We propose to consider launching negotiations on a new item that could play a unifying role but that has not been taken into account so far in discussing proposals on a CD draft Programme of work. The issue that stands at the juncture of disarmament, non-proliferation, and counterterrorism efforts could become such an item. This is particularly urgent given the current circumstances.
The threat of WMD falling into the hands of non-state actors is generally recognised. A lot has been done to counter this threat. The adoption of the UNSC resolution 1540 back in 2004 was an important step in this direction. The International Convention for the Suppression of Acts of Nuclear Terrorism was concluded on the Russian initiative a year later. However, we still face serious problems related, in particular, to the use of chemicals for terrorist purposes.
Nowadays this threat is getting extremely urgent in the light of the multiplying cases of use of not only industrial toxic chemicals, but also of standard chemical warfare agents by the ISIL and other terrorist groups in Syria and Iraq. There is a growing jeopardy of similar crimes in the territory of Libya and Yemen as well.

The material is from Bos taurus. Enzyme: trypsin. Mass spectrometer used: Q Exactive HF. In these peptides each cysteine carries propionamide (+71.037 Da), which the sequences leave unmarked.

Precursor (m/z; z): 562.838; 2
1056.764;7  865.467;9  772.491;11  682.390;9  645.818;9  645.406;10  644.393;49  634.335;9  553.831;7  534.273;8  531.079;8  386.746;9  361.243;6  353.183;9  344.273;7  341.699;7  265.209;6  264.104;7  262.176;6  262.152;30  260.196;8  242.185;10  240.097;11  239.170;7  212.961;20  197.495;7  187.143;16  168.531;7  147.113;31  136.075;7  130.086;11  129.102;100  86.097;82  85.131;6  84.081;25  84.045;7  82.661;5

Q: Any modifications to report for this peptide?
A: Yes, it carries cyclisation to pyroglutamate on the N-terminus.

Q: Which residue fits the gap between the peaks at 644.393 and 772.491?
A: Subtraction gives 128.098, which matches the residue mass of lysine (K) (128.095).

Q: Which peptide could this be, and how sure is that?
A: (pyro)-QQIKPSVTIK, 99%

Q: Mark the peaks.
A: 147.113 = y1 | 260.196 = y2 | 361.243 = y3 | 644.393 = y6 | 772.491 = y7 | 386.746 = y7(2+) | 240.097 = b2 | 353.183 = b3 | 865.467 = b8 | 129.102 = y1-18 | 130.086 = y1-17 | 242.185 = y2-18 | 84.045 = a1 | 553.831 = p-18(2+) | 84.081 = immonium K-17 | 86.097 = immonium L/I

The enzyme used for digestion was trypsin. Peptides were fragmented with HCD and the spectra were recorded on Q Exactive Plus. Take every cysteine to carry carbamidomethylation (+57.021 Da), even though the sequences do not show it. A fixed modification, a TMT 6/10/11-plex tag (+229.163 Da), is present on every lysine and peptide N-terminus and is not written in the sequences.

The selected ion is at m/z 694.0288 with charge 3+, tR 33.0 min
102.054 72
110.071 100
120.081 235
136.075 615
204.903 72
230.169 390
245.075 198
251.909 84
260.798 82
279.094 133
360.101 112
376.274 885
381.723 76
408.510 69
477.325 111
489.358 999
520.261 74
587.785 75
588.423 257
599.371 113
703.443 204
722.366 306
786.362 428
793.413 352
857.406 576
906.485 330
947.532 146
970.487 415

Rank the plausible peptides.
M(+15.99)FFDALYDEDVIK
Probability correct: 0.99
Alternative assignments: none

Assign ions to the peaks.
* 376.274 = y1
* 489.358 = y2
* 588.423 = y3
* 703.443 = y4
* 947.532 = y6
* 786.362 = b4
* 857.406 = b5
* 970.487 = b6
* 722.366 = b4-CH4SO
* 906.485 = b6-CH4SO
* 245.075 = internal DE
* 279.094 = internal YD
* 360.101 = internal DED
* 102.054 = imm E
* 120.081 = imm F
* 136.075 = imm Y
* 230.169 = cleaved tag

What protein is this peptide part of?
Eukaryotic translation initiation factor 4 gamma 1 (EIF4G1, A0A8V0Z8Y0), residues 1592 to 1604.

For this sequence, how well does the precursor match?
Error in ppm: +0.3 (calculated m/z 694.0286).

Such activities of non-state actors in the Middle East and North Africa are becoming increasingly widespread, systemic and transboundary, and pose the risk of spilling over far beyond the region. There are reports on terrorist groups getting access to scientific and technical documentation on the production of chemical weapons, there are reports on their seizing chemical plants with relevant equipment and engaging foreign specialists to help synthesize chemical warfare agents. Accidents in the Syrian town of Marea in August-September 2015 where, as the OPCW mission has established, the ISIL militants used artillery shells filled with sophisticated chemical warfare agent – sulphur mustard – testify to the extreme urgency of the situation. It does not leave any doubt that chemical terrorism is emerging not as an abstract threat, but a grave reality of our time which could and should be addressed through intensified meaningful work in international fora.